WEBWIRE – Monday, December 4, 2023
Tate Liverpool today announced Gilbert-Ash as the main contractor for a major reimagining of the landmark gallery on Royal Albert Dock. This £29.75 million redevelopment will transform one of the UK’s most important spaces for modern and contemporary art. Designed by 6a architects, the plans have recently been granted planning permission and listed building consent.
This year Gilbert-Ash completed work on the National Portrait Gallery in London and previously worked on the Stirling Prize winning Everyman Theatre in Liverpool. They have also acted as the main contractor for other celebrated cultural capital projects, including Battersea Arts Centre and Bristol Old Vic. Their heritage portfolio includes the refurbishment and restoration of the Grade II-listed City of London Freemen’s School and the refurbishment and extension of the Grade I-listed kitchen and dining building at Jesus College, Cambridge.
Emma King, Capital Director, Tate, said: “Gilbert-Ash’s track record of working to the highest standards on both cultural and heritage buildings makes them the perfect contractors to deliver the reimagined Tate Liverpool. We look forward to collaborating with the architects and contractors to deliver this once-in-a-generation renewal, creating an art museum fit for the 21st century.”
Raymond Gilroy, Construction Director, Gilbert-Ash, said: “We are delighted to have been selected to deliver this landmark and transformational project at Tate Liverpool. It is another unique project to add to our extensive portfolio in the Cultural, Arts and Heritage sector. Project Director, Rodney Coalter, who recently completed the National Portrait Gallery, London, will head up the team. The team is already in place finalising plans to deal with the many logistical and technical challenges that lie ahead, in advance of a start on site in early 2024. We are looking forward to developing successful and collaborative relationships with both our new client at Tate Liverpool, the wider project consultant team, and to a very successful project delivery.”
Tate Liverpool is housed in an iconic 1846 warehouse that was redesigned by Sir James Stirling and Michael Wilford in the late 1980’s as the cornerstone of the reinvention of the Royal Albert Dock. It helped establish Tate as a pioneer for arts-led regeneration in the UK.
The upcoming transformation will reimagine the gallery to meet the scale and ambition of today’s most exciting artists and to welcome visitors into a brand new museum environment. The designs include a new public ‘Art Hall’ on the ground floor, opened up to admit daylight and views across the historic dock. New gallery spaces over three floors will showcase the incredible diversity of Tate’s collection and are interspersed with public riverside foyers. Opening up the gallery’s façade will increase its visibility on the waterfront and within the Royal Albert Dock, creating an inviting destination with striking spaces for learning, play and relaxation.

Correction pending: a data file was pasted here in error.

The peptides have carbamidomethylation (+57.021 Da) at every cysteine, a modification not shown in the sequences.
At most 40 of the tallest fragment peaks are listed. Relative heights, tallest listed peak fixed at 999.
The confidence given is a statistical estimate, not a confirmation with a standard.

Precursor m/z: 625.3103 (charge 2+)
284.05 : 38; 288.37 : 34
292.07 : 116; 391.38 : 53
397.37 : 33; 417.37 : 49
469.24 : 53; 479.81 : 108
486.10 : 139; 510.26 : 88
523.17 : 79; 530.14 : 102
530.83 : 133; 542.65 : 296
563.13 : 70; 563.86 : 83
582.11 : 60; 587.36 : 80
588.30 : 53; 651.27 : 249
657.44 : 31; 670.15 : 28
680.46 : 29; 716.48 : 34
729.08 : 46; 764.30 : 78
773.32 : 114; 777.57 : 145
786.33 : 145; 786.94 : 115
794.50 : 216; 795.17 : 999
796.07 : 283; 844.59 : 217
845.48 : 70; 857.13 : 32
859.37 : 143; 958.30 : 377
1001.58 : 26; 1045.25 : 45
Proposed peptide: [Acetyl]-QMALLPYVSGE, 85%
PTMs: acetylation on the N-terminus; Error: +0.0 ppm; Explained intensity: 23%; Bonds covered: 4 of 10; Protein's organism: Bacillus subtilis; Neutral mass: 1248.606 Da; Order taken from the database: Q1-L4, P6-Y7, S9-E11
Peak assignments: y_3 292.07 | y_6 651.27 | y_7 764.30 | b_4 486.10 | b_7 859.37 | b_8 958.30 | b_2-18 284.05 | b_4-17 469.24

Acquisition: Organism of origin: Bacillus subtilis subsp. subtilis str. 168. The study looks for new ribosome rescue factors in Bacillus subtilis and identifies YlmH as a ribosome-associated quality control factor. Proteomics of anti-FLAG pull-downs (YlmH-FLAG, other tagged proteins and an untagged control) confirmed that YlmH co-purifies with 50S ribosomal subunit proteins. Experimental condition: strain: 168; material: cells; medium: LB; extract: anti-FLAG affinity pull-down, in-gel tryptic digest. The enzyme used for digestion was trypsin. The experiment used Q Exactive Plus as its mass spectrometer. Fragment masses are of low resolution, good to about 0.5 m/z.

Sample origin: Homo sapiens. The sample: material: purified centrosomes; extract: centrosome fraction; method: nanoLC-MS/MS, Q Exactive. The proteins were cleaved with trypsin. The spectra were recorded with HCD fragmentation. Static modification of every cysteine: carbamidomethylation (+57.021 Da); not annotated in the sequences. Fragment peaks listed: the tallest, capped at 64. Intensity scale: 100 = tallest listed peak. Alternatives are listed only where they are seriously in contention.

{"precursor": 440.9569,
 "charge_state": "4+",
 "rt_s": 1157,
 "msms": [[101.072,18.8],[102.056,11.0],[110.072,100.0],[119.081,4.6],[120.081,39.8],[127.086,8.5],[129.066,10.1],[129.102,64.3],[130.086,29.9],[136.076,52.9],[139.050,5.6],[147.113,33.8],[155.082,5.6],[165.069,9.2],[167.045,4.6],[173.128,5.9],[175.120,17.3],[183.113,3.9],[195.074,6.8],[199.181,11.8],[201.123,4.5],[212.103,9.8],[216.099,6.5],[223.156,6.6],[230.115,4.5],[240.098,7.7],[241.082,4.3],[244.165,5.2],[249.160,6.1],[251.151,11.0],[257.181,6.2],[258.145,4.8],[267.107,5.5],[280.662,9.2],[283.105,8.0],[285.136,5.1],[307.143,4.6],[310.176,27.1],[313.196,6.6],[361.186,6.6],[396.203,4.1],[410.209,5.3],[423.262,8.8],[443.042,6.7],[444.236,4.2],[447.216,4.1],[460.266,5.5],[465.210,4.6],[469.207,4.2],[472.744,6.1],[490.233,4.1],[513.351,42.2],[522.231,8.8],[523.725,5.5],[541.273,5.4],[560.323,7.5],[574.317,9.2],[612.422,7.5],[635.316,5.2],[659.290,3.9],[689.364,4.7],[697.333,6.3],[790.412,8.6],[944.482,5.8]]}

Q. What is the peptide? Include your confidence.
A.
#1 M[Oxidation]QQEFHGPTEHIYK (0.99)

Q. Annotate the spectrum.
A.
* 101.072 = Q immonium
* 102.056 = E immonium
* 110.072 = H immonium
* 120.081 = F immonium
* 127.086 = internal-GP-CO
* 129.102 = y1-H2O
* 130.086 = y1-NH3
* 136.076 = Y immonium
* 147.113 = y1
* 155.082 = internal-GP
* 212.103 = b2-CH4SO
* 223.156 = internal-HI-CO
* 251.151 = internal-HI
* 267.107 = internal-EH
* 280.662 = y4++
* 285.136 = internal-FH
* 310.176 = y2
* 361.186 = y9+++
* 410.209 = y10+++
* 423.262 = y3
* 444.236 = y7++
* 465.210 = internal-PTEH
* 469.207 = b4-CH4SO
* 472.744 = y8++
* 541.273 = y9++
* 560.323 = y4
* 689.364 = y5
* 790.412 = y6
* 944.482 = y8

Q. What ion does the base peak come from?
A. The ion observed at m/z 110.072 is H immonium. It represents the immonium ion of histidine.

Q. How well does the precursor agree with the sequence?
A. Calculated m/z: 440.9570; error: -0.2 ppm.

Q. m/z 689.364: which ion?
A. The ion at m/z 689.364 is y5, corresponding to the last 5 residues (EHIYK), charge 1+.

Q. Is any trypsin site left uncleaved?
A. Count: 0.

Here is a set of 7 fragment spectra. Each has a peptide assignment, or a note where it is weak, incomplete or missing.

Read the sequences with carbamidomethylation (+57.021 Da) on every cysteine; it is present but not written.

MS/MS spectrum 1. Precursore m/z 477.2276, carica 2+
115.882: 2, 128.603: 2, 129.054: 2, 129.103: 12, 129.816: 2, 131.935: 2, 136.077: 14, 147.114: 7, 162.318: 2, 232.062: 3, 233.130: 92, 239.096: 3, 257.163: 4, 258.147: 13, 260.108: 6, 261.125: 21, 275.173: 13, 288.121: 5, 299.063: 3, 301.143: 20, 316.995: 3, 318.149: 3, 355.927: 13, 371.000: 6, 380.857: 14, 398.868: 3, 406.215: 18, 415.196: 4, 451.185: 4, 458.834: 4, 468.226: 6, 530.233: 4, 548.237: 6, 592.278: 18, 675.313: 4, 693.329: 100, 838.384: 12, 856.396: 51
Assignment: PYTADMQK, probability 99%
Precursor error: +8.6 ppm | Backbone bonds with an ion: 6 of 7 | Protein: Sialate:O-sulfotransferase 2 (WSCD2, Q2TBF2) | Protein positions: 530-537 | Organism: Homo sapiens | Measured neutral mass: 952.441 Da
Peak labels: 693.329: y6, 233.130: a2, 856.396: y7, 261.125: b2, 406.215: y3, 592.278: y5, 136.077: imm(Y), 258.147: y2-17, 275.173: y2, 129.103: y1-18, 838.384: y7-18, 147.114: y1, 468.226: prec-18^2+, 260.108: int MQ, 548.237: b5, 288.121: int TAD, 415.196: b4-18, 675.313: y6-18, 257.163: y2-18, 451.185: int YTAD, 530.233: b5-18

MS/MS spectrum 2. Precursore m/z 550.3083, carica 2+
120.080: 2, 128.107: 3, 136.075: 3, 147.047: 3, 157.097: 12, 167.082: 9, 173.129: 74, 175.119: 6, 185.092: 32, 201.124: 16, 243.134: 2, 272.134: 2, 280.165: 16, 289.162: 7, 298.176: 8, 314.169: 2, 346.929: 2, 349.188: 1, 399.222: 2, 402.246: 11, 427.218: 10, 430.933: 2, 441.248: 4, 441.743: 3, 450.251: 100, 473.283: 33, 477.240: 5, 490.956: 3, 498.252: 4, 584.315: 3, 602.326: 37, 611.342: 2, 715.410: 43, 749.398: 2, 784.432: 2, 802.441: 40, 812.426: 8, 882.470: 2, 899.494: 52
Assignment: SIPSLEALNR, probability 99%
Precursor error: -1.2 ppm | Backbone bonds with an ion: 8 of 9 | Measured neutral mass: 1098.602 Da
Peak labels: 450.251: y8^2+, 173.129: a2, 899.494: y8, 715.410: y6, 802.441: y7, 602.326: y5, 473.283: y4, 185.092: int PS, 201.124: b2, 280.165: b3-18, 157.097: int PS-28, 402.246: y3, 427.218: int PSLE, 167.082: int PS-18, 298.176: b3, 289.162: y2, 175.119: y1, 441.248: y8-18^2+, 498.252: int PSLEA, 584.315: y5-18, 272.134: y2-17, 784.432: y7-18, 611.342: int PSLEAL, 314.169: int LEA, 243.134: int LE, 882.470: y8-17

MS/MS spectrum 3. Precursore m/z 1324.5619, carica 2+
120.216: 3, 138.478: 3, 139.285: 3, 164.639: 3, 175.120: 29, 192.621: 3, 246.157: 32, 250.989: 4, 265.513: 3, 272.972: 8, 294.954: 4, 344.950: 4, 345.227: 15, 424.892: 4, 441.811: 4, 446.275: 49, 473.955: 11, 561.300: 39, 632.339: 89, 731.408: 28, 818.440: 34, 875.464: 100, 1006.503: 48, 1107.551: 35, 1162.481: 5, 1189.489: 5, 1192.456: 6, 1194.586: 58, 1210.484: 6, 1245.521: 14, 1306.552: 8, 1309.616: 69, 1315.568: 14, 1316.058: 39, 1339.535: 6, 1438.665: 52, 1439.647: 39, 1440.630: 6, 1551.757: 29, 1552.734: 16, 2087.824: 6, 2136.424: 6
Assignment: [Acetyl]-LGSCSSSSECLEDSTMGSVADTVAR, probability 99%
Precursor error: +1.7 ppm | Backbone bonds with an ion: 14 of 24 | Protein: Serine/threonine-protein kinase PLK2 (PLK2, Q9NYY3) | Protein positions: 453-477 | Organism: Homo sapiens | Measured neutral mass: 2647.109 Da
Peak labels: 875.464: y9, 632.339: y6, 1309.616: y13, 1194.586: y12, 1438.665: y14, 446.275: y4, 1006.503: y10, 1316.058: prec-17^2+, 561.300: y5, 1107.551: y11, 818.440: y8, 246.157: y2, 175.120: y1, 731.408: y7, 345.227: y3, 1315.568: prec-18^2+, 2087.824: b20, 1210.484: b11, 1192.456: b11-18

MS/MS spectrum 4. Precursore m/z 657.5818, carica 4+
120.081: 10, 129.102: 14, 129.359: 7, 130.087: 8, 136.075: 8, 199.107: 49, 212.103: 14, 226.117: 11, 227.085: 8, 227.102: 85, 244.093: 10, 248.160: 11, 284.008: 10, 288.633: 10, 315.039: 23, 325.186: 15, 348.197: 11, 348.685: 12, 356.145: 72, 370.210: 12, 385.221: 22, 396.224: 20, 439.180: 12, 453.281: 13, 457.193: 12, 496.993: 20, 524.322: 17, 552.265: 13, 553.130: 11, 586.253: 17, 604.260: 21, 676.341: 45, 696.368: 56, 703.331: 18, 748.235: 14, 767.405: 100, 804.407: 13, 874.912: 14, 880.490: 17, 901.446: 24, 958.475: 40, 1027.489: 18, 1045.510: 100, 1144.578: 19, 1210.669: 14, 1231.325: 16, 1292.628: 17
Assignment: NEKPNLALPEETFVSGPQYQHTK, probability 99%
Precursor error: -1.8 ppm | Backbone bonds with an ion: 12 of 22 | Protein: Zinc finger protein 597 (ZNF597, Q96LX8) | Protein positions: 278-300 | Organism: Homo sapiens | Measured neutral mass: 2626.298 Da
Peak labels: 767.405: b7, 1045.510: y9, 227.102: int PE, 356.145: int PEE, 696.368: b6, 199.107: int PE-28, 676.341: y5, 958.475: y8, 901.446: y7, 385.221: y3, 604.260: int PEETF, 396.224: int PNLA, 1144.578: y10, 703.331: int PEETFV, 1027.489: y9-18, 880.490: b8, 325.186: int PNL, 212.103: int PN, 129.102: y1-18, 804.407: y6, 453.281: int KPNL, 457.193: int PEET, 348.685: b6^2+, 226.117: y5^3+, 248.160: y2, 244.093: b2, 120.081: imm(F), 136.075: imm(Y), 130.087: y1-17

Environmental standards and thermal performance will be significantly improved with new services replacing fossil fuel, with renewables and natural ventilation introduced to the building to ensure better energy performance.
Planning permission and listed building consent for the project was granted by Liverpool City Council in October and construction will commence early in 2024.
Funding for the £29.7 million project has come from the UK Government, including £10m from the Levelling Up Fund, as part of a successful combined £20m bid with National Museums Liverpool, and £6.6m from the DCMS Public Bodies Infrastructure Fund. The Liverpool City Region Combined Authority also awarded funding for the developmental phase of the project via its Strategic Investment Fund.
About Tate Liverpool
Envisaged as a flagship for making the national collection of art accessible to more people, Tate Liverpool’s impact and ambition has continued to grow since its conception 35 years ago.
Since 2019, the gallery has shown work by ground-breaking US contemporary artists Theaster Gates and Arthur Jafa and staged the first major exhibition in the UK of artist and activist Keith Haring as well as of the first UK retrospective of Lucy McKenzie and the first UK solo display of Swiss-Argentine artist Vivian Suter. More recently, Tate Liverpool responded to COVID-19 with an exhibition of portraits, created by Aliza Nisenbaum, depicting NHS staff from Merseyside, and hosted the Turner Prize 2022.
Alongside its inspiring exhibition programme, the gallery has an established reputation for delivering high quality work within the city’s communities. Projects such as Tackling the Blues, Home from Home and ground-breaking work with prison education service Novus, see Tate Liverpool engaged in a range of initiatives to support skills and promote creativity, extending its influence beyond the walls of the gallery.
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